Throughout history, individuals come along and make such a significant contribution to their specialty that they're said to have changed it, molded it, or become an architect of it. In the realm of music, there are so many artists that revolutionized the field that you could easily lose track. How far back does one go to list these individuals? Handel. Mozart. Is that too far back? John Cage. John Adams. Am I in the wrong genre? Louis Armstrong. Miles Davis. Buddy Holly. Elvis. Sinatra. Nirvana. Madonna?
As you know, there are so many facets to music that you could list hundreds of individuals who have changed the world of music. Buried somewhere on the list is the name Richard Wayne Penniman, better known to the world as Little Richard. An exuberantly talented musician, he did have a strong influence on the music of the 1950s, but did he really change the world of music? While my musical strength may be in the Classical realm, I also know that Little Richard really rocked in his day.
Facts of the Case
Little Richard lived a troubled childhood while growing up in Macon, Georgia. His effeminate ways greatly vexed his father, who wanted all of his sons to grow up to be strong men. At an early age, Richard ran away from home and found a new life surrounded by music. His talents were recognized by professionals in the business, and Richard went from bars to vaudeville to stage to professional recording artist in a very short span of time. He became rich and famous and showed the world a new kind of rock 'n' roll music: music that would cross the color boundary and open up new avenues of opportunity for Little Richard. But as his success grew, he found himself becoming tired of fame and fortune. He realized that he was not happy with his life, and upon a "sign from God," he retired in the '60s to devote himself to his faith. But he was a rock 'n' roll singer at heart and couldn't be kept from the stage. He came back from a brief retirement to show the world that Little Richard still had music to sing.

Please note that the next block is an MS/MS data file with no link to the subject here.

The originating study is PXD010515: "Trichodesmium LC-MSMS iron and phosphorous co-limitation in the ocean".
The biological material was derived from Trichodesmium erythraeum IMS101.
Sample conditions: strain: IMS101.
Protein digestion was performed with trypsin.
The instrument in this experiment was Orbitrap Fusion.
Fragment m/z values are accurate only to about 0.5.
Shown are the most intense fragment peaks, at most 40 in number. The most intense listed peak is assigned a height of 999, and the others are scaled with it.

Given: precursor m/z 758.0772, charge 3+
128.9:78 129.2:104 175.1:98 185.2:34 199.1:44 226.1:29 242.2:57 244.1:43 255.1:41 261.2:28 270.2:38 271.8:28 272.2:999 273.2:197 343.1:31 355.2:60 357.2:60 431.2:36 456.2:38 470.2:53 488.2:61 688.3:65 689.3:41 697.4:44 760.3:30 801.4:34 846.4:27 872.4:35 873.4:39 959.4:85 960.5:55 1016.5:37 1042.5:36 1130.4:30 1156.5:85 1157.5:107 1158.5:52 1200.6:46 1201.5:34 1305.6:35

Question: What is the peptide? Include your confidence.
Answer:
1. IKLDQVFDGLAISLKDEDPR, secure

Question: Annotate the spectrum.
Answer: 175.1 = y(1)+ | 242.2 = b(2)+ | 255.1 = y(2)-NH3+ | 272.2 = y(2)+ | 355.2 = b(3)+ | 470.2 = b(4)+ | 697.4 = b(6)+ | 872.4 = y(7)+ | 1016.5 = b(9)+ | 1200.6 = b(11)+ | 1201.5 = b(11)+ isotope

I like Little Richard; he's one of those people so exuberant and energetic, that I'm sure it would be immensely entertaining to meet him in person. Unfortunately, this tele-film doesn't do the man any justice. It's an exceptionally uninspired and lifeless examination of one of the most inspired and vigorous entertainers of the '50s (and beyond).
This is a made for TV movie from the February sweeps of 2002. I racked my brain trying to recall which network aired this. Fox? BET? VH-1? Lifetime? Actually, it turns out that NBC rolled this one out thinking it would be a draw during that most important time of the year. I have no idea if it succeeded.
Take a look at part of the enticing story description from the back of the packaging: "A revealing movie about the tumultuous life of Little Richard Penniman, whose groundbreaking music revolutionized rock 'n' roll. His career was rocked by his homosexuality, his fundamental beliefs and the pervasive discrimination within the music industry." Wow! That sounds like this is going to be an excellent look at his life. They greatly exaggerated. Let me tell you where things stray from the narrative: